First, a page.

Use of conventional non-destructive testing methods for large plate like structures is time consuming and therefore not cost effective. Structural Health Monitoring (SHM) of such structures is seen as a new paradigm that will reduce maintenance costs and increase safety. Center for Non-Destructive Evaluation (CNDE) Lab has developed an SHM process that involves the observation of a system over time using advanced sensing, processing, and integrated hardware with a novel data interrogation software package.

‘Smart Sensors’, thin Piezo Wafer Active Sensors (PWAS, 0.2 mm thick and Φ 10 mm dia) were used to make Smart Flexible Piezo Sensor (SFPS) Patches that could be embedded/bonded on the structures. For structures with multiple-curvatures and complex geometry, patches can be custom designed with special shapes to provide a perfect bonding. An innovative method of designing the SFPS patches, such that it can hold its shape upon fabrication has been developed at CNDE lab.

Mechanical tests on composite coupon specimens with and without embedded patches were conducted to assess the change in structural integrity due to inclusion of the SFPS patches. Static loading and impact tests were performed on graphite/epoxy coupon specimens with a lay-up [0/+45/-45/90]4 and [0/90]4.  The test results indicate that the presence of these Patches does neither noticeably affect the strength of the host composite structure nor promotes delamination. Electromechanical Impedance (EMI) technique and non-contact measurements using Laser Interferometer Vibrometer for the effective embedment and bonding of SFPS patches were carried.

 
 
 

Typical Patch for MCH
Typical Patch for MCH
 
A results obtained on the impacted composite laminate using the MCH based Tomorgraphy recounstruction using the PWAS Patch.
A results obtained on the impacted composite laminate using the MCH based Tomorgraphy recounstruction using the PWAS Patch.
 
 
 
 

 

 
    Smart Pipes-Long Range Magnetostriction Sensors
 
 
  
      Long-range, torsional guided waves generated in pipes using magnetostrictive sensors (MsS) have great potential for applications to the Structural Health Monitoring (SHM) of hard-to-inspect pipes. This paper reports an improved MsS technique (when compared to related techniques currently used for the NDT of pipes) that uses polymeric magnetic tape material that is suitable for use in a variety of industries as an SHM tool for pipes.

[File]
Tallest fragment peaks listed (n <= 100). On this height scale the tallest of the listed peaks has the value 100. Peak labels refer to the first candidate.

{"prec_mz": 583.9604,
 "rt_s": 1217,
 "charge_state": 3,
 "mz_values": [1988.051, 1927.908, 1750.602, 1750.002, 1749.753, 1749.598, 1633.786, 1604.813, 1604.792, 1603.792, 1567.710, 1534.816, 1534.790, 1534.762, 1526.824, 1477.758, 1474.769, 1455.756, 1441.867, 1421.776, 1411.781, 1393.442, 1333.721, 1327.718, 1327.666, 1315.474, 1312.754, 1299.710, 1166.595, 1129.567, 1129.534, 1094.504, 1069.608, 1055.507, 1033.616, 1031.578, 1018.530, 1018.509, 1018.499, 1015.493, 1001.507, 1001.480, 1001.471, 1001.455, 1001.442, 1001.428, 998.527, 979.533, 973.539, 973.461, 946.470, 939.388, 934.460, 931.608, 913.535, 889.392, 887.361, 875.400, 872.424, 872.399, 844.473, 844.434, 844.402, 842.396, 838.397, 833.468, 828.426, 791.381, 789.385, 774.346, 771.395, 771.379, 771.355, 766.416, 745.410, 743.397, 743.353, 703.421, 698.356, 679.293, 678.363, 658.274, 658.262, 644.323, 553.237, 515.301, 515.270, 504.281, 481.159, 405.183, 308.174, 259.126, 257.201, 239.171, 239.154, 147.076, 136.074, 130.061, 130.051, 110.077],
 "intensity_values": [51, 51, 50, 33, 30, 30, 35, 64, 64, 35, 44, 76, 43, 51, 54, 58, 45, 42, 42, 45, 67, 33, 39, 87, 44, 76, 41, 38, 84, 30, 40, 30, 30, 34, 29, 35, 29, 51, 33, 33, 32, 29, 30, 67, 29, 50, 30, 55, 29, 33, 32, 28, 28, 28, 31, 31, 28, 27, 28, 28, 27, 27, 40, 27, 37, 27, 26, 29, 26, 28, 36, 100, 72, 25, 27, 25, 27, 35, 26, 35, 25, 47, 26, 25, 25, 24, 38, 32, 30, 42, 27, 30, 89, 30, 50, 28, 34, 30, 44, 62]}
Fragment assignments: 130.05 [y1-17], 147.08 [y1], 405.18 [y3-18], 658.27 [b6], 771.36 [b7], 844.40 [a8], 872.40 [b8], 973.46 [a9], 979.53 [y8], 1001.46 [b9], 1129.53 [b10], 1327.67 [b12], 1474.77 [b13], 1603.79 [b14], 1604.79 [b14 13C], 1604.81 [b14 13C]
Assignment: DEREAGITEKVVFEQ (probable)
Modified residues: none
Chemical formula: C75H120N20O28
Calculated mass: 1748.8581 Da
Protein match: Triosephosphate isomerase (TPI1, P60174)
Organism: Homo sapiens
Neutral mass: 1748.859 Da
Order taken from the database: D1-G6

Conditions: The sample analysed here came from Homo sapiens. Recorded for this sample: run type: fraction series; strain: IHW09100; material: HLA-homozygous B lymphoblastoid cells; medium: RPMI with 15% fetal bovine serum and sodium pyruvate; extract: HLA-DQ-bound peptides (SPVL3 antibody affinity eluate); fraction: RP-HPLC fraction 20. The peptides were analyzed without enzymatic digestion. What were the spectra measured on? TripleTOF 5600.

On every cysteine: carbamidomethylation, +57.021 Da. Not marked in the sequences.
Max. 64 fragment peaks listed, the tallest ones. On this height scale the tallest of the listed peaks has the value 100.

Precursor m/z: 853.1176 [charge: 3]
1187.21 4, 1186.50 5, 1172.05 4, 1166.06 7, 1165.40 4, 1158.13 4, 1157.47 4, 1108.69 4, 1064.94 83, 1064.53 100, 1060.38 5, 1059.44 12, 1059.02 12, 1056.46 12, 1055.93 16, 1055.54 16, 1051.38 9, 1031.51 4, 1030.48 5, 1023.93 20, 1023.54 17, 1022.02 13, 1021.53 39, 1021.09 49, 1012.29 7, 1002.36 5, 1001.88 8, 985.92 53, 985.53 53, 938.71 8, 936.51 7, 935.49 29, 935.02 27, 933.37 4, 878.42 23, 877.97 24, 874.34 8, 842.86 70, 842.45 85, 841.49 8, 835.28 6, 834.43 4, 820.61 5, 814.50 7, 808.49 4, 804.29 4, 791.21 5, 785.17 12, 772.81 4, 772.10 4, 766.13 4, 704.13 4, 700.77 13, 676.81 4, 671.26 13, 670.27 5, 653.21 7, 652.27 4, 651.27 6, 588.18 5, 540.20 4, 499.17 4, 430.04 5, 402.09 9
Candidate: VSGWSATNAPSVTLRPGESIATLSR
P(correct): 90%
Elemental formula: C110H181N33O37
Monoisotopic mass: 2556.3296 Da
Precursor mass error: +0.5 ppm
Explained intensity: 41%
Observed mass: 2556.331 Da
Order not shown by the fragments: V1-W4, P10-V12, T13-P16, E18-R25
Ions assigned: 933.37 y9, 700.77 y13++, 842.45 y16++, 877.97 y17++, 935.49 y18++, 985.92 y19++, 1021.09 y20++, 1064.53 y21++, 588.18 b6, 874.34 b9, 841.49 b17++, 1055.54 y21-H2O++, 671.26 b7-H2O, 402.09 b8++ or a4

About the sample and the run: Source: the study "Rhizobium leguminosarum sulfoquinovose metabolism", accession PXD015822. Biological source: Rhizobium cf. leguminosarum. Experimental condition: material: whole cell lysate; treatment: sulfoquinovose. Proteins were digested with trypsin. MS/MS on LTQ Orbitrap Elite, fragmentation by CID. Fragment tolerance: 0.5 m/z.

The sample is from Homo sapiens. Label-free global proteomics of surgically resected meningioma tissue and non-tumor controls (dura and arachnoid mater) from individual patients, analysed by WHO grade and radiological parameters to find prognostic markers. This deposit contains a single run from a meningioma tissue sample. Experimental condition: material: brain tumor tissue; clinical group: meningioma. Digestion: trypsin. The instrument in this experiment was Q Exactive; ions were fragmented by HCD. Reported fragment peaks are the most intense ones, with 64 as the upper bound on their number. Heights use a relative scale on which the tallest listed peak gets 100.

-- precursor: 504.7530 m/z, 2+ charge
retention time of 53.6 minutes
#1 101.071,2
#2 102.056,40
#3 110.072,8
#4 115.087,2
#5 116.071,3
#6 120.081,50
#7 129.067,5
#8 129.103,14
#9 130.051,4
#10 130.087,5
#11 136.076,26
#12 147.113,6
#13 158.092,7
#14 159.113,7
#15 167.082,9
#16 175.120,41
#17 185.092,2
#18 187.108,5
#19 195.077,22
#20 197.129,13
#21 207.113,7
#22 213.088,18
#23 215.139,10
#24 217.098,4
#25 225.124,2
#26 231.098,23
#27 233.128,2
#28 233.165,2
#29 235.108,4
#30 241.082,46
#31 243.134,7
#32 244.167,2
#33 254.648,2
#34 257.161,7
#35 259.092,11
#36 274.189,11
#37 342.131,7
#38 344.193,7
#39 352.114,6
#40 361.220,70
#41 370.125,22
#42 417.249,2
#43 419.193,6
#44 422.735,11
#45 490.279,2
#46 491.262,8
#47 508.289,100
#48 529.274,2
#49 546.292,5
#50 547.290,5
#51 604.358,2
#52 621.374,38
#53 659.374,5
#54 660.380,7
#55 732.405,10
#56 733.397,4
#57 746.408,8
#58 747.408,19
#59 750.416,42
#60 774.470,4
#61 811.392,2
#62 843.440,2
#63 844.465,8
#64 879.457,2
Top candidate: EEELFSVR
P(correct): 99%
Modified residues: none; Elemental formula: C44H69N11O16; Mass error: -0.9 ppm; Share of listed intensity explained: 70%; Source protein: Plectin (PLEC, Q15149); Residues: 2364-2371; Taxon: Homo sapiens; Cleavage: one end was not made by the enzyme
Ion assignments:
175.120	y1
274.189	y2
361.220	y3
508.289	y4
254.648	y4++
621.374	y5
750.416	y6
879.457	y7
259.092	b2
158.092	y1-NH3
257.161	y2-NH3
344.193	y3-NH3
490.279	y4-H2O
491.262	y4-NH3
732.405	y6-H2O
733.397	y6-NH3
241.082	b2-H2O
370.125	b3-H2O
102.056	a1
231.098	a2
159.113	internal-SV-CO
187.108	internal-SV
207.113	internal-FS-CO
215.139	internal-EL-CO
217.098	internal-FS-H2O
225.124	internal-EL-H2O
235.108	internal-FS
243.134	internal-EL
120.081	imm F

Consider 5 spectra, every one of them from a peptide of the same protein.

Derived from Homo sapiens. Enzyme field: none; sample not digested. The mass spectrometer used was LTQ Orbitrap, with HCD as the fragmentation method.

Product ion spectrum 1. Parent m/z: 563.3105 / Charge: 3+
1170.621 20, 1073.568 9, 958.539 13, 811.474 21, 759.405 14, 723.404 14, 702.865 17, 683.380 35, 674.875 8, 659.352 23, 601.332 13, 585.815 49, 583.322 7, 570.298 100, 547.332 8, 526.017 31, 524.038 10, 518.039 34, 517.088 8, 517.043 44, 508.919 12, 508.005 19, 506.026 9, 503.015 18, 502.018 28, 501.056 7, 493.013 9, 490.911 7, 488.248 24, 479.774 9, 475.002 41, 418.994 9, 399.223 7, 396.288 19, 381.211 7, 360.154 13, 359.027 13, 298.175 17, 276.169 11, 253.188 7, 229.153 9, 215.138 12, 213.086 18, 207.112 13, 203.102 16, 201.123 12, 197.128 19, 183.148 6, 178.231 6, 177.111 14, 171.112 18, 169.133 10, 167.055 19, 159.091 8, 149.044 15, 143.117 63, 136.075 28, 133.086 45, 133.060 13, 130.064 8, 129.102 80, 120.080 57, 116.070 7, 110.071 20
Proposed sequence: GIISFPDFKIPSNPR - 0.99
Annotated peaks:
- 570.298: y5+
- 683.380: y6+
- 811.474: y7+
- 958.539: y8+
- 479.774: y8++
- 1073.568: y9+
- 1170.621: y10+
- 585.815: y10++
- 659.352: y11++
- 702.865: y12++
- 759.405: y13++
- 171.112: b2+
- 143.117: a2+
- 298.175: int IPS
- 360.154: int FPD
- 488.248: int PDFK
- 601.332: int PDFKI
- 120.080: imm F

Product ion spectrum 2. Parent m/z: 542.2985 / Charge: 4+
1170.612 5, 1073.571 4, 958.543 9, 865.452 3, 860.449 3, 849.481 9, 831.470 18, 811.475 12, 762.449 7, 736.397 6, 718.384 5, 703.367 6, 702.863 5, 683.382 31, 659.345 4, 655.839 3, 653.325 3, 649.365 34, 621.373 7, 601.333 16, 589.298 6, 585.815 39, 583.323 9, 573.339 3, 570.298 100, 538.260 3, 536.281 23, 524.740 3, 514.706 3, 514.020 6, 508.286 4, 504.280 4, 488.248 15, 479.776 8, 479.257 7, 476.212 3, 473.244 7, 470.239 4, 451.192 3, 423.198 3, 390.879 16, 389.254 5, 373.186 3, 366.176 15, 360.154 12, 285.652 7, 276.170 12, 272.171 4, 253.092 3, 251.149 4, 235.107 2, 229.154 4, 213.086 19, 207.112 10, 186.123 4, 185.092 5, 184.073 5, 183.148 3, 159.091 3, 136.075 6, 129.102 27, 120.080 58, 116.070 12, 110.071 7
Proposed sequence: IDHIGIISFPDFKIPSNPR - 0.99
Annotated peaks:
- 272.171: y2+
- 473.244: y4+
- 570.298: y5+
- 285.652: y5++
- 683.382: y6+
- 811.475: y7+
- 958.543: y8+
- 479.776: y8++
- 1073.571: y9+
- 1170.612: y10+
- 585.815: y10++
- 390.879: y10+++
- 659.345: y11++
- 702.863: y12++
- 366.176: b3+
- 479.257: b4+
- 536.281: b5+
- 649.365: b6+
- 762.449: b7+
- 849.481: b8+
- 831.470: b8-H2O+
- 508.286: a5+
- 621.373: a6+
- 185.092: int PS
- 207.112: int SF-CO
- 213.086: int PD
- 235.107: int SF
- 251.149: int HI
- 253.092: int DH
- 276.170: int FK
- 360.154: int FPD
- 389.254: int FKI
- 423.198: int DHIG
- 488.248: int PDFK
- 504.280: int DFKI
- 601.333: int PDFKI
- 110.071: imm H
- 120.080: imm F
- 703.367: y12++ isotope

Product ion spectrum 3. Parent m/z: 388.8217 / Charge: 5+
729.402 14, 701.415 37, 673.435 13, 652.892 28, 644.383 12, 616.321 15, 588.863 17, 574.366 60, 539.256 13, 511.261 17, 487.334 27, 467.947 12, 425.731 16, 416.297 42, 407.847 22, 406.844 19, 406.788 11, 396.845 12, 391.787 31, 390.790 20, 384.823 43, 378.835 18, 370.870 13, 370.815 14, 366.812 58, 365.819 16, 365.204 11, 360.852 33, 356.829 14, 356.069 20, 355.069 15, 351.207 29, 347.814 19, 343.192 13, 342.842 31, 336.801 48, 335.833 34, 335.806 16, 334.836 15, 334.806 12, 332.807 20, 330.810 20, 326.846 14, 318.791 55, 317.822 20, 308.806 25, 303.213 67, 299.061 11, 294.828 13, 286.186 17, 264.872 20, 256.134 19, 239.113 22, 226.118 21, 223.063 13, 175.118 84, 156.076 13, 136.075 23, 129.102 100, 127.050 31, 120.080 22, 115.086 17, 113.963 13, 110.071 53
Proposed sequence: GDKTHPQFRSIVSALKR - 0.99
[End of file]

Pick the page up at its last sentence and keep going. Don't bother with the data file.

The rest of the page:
Improvements include increased efficiency, reduced cost and increased long-term survivability of the sensor system. Transduction efficiency was increased by reducing the sensor eddy current losses and by using a field concentrator strip. For long-term monitoring, a low-cost magnetic oxide based MsS material (video recording tape) having the required magnetic properties was used. The MsS strips were oriented to generate non-dispersive torsional guided ultrasonic waves that propagate long distances with minimal mode conversion.

Further, considering both safety and long-term survivability of the sensor, low-power ultrasonic instrumentation was developed and tested. Measurements reported here demonstrate the sensitivity of this sensor to both radial notches (saw cuts) and drilled holes. Results also show that magnetic anisotropy of the strip plays a role in generating torsional waves. It is envisioned that results obtained from the present study will significantly enhance the ability to monitor the long-term structural health of piping system.

 
 


Fig 1.Location of the transmitters and receiver on the Al pipe.
Fig 1.Location of the transmitters and receiver on the Al pipe.
 
Fig 2. Experimental arrangement of in-house built, low-power ultrasonic instrumentation
Fig 2. Experimental arrangement of in-house built, low-power ultrasonic instrumentation
 
Fig 3. signals from the 29% notch and a 4.9 mm drilled hole
Fig 3. signals from the 29% notch and
a 4.9 mm drilled hole
 

References :1. E.  Kannan, B. W. Maxfield and Krishnan Balasubramaniam, “E.  Kannan, B. W. Maxfield and Krishnan Balasubramaniam”,
Review of Progress in Quantitative NDE, July 22 – July 27, 2007 Colorado School of Mines, Golden, Colorado, USA.